Wednesday, June 26, 2013
No Foe Yet, But Udall Getting Hit Anyway, Plus: Where Is Everyone? Few Politicos Comment On State's Slide to 50th In Child Well-Being
This ad attacking him on a climate change measure is popping up on New Mexicans computers courtesy of a national conservative advocacy group. Udall, who spent $7 million to win his Senate seat in 2008, is using the early hit to raise cash. From his campaign:
Dear Friend, A group called Americans for Prosperity (AFP), a right-wing special interest group run by the Koch brothers, has launched online ads aimed at me. We don't know how much they're spending. And we don't know how long the ads are going to be up online.
Meanwhile, we await a Republican foe for Udall. Former NM GOP Chairman Allen Weh said last December he would make a decision on a run by "spring." But spring has sprung and gone and the summer heat is on and still no Weh. GOP insiders say he is the only serious name making the rounds and they still think the 70 year old to get in the contest.
WHERE IS EVERYONE?
Reader John Alejandro, Jr. writes:
Hi Joe, Thanks for leading Tuesday's post with the condition of New Mexico's children, a topic that should be dutifully paid attention to by all elected officials in NM. In addition to taking a risk to solve this problem, it should also be given top-priority. Yet, I haven't read or heard a statement from the Governor or the Children Youth and Families Department....What gives?
If the state's chief executive doesn't want to deal with the reality, what can you expect from those below her? Didn't she say her top priority is the welfare of the state's children? Well, it's going to take more than reading to them for a photo op to make a real difference.
It's bipartisan neglect. For decades we've been in the cellar in the social conditions rankings and no one has really stepped up with an all-out effort to reverse the trend.
What's different this time, John, is the severity of the crisis. Being 50th now is worse than it was 10 or 15 years ago. Because of the economic implosion, a larger percentage of our population is impacted. And the state's overall quality of life is now seen as inhibiting business from locating here, adding insult to injury.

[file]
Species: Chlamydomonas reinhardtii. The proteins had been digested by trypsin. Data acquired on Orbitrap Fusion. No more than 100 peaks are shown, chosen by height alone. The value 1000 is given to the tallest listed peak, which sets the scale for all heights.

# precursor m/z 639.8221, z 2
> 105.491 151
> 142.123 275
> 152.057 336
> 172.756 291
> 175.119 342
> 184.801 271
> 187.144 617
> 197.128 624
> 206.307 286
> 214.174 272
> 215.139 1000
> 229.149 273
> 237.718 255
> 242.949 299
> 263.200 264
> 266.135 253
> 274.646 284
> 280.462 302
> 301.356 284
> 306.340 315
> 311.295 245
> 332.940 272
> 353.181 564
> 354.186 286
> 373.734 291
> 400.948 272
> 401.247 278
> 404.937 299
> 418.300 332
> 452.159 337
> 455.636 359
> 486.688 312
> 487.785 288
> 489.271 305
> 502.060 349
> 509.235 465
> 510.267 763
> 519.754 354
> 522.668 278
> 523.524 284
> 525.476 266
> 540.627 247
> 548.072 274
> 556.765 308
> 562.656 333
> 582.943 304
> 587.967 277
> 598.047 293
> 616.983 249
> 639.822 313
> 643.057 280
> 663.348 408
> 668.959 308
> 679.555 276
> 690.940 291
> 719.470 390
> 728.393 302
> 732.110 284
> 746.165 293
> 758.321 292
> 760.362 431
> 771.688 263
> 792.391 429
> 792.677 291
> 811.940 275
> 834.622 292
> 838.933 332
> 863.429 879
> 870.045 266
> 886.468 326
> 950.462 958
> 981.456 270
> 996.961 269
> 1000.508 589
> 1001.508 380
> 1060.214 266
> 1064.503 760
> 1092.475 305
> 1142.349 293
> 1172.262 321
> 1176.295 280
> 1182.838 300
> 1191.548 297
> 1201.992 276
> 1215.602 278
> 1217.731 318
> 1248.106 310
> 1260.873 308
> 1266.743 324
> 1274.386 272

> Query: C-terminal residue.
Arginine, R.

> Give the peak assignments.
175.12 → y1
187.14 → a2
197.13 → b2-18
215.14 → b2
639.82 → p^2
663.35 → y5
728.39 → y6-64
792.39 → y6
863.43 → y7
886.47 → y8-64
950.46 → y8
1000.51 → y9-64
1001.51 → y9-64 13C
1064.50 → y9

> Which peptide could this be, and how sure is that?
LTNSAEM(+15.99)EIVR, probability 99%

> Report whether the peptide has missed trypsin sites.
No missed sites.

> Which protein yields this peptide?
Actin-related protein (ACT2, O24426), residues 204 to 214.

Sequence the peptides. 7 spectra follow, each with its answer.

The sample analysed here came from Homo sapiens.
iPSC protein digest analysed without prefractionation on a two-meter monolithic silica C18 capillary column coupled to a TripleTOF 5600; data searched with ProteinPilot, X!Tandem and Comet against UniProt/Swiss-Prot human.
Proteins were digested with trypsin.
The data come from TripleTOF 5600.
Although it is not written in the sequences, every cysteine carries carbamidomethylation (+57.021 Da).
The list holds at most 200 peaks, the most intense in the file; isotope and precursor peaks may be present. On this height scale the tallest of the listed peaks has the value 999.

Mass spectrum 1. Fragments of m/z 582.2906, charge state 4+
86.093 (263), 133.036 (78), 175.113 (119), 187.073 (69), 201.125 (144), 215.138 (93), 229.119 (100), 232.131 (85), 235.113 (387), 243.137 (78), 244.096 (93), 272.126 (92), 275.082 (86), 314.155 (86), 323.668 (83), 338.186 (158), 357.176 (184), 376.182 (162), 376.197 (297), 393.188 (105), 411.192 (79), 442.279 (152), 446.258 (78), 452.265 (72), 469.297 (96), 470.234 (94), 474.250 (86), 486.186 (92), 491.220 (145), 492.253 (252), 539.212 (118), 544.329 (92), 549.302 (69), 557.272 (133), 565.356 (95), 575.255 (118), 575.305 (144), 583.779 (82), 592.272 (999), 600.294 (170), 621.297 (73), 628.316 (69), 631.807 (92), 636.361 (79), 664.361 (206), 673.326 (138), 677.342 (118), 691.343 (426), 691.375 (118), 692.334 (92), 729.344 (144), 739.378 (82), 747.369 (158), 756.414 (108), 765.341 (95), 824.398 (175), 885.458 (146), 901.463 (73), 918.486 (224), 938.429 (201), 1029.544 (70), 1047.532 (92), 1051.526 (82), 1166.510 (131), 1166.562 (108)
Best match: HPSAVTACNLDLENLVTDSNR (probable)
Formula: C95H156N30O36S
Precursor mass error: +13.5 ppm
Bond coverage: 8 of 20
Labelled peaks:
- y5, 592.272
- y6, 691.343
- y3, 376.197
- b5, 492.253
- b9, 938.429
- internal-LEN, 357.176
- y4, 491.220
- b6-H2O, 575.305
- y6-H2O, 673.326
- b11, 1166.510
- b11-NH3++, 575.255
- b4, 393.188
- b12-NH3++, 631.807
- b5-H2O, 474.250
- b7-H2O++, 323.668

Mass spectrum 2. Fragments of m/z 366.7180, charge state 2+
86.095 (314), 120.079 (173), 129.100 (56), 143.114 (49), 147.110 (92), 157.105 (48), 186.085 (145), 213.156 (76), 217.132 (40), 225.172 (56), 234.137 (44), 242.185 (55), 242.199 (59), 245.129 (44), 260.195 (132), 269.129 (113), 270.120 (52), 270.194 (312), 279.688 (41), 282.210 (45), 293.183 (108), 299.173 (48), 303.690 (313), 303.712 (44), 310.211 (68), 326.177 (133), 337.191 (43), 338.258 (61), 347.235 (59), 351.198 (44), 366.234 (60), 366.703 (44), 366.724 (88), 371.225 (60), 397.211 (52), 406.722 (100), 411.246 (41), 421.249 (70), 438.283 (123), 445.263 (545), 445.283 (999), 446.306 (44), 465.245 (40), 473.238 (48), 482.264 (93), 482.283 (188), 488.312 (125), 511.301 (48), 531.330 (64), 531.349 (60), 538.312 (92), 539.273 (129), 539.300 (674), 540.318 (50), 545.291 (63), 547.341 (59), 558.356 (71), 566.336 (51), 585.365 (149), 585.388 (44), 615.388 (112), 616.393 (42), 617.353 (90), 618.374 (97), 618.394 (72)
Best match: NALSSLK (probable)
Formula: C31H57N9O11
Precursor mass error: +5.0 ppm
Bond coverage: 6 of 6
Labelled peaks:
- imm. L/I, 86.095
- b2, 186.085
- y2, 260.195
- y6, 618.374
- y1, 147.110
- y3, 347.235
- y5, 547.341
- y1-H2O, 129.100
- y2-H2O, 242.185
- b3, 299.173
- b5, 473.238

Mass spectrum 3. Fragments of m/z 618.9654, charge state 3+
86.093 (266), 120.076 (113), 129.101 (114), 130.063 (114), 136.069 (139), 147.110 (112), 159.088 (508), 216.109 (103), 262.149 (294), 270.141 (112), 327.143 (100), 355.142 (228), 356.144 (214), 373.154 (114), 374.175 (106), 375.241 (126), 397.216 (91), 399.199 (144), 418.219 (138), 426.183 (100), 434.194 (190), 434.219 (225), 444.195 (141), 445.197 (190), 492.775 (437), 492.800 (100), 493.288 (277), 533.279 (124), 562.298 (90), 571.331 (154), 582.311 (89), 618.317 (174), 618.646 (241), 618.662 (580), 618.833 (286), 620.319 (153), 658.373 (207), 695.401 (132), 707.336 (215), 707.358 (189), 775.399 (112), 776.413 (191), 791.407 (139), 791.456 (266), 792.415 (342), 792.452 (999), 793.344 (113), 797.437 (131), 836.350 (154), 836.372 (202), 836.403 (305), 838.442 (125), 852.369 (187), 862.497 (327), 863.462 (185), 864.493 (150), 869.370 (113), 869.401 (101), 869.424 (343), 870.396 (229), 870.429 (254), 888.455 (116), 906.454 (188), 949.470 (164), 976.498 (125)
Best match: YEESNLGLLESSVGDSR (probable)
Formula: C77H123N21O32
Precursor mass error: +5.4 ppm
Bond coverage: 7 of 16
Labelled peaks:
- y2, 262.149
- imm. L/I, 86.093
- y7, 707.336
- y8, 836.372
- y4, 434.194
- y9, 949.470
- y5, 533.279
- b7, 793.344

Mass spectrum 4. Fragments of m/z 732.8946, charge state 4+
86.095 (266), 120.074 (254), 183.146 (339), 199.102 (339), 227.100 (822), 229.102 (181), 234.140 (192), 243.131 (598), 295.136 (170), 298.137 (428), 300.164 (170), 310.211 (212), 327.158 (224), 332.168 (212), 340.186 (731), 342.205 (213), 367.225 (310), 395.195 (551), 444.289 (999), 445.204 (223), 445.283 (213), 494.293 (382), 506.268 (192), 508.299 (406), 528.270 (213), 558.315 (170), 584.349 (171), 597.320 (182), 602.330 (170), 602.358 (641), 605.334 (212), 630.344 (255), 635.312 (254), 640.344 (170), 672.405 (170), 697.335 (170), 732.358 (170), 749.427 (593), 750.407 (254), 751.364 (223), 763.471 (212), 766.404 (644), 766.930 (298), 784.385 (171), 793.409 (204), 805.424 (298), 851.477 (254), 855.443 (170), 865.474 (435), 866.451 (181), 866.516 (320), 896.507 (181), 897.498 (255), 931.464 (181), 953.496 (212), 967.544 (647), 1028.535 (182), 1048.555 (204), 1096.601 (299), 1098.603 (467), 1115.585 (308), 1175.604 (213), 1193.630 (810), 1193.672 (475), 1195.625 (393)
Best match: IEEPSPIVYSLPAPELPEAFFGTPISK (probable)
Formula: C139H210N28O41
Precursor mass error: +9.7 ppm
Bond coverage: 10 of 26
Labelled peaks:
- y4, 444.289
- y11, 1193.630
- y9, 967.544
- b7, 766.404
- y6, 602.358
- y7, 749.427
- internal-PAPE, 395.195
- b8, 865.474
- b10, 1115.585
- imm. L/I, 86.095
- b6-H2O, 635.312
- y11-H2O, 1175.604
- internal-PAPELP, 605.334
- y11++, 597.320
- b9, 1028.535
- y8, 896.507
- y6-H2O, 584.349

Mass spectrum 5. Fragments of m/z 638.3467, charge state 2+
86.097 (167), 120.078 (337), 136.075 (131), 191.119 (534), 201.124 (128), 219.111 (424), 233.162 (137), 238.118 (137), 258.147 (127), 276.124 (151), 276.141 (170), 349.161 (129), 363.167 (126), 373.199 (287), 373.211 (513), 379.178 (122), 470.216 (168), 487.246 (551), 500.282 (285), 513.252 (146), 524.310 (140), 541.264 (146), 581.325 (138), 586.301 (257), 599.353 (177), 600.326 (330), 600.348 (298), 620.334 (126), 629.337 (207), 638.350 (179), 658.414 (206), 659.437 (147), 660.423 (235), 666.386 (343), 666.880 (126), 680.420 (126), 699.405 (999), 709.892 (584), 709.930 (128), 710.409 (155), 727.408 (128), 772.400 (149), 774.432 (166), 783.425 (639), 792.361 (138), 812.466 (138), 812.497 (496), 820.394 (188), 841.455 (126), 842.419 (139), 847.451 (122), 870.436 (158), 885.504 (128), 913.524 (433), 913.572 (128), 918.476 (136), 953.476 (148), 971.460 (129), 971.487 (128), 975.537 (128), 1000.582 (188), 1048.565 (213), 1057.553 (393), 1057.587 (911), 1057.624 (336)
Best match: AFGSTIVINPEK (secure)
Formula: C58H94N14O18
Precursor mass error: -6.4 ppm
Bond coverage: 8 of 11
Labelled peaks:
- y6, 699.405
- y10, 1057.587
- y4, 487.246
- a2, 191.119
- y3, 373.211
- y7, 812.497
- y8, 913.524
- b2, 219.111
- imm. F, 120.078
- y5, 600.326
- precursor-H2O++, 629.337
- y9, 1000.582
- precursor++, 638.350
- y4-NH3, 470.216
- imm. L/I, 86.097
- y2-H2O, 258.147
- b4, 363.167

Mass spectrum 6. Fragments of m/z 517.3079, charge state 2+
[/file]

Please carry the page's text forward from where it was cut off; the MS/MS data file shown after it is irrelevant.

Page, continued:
It's not like we're a bunch of sloths when it comes to the social conditions crisis. Thousands of New Mexicans each day are fighting for a better life for their neighbors--educators, social workers, engaged parents, law enforcement and the list goes on. But much of what we are doing doesn't seem to be working. The news that the state has stopped funding to 15 providers who treat drug abusers and the mentally ill because of possible fraud only adds to the desperation felt by those in the trenches. It also strengthens that old arch-rival of New Mexico progress---apathy.
ADD IT TO THE PILE
Gosh, we don't want to spoil the pool party fun today, but this stuff just keeps coming:
And that brings us back to building a dental school at UNM. We could create incentives for graduates to spend a year or two in the under served areas, not to mention that we would be adding members to the sparse professional class here--especially among Hispanics and Native Americans. Former Senator Bingaman and Governor Richardson advocated for the idea. Can't UNM President Frank pick up this ball and run with it?...
It is the aftermath of the housing crash that still haunts the economic scene in the metro. Reader Joe Craig points out this news that shows years later it is still exacting a toll:
Albuquerque’s 87121 ZIP code area, which generally covers the West Mesa north and south of Interstate 40, had one of the highest foreclosure home vacancy rates in the country at 28 percent, RealtyTrac reported....
And keeping it on the econ scene for a moment, why can't ABQ do something like this?:
Strategies to create quality jobs that could increase the median income for Las Crucens will be discussed by the Las Cruces City Council...Details will be presented to the council on "Wage Plus," a new council-funded program for city government's upcoming fiscal year, which begins July 1. "When implemented, this program will enhance and advance the city's efforts to fully utilize the local economic development plan and help local businesses grow and to provide funding to help them get there," City Manager Robert Garza said.
In ABQ we are getting a manufactured controversy over the future of the Bosque when it is the economic future of the state's largest city that is really on the line.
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(c)NM POLITICS WITH JOE MONAHAN 2013 Not for reproduction without permission of the author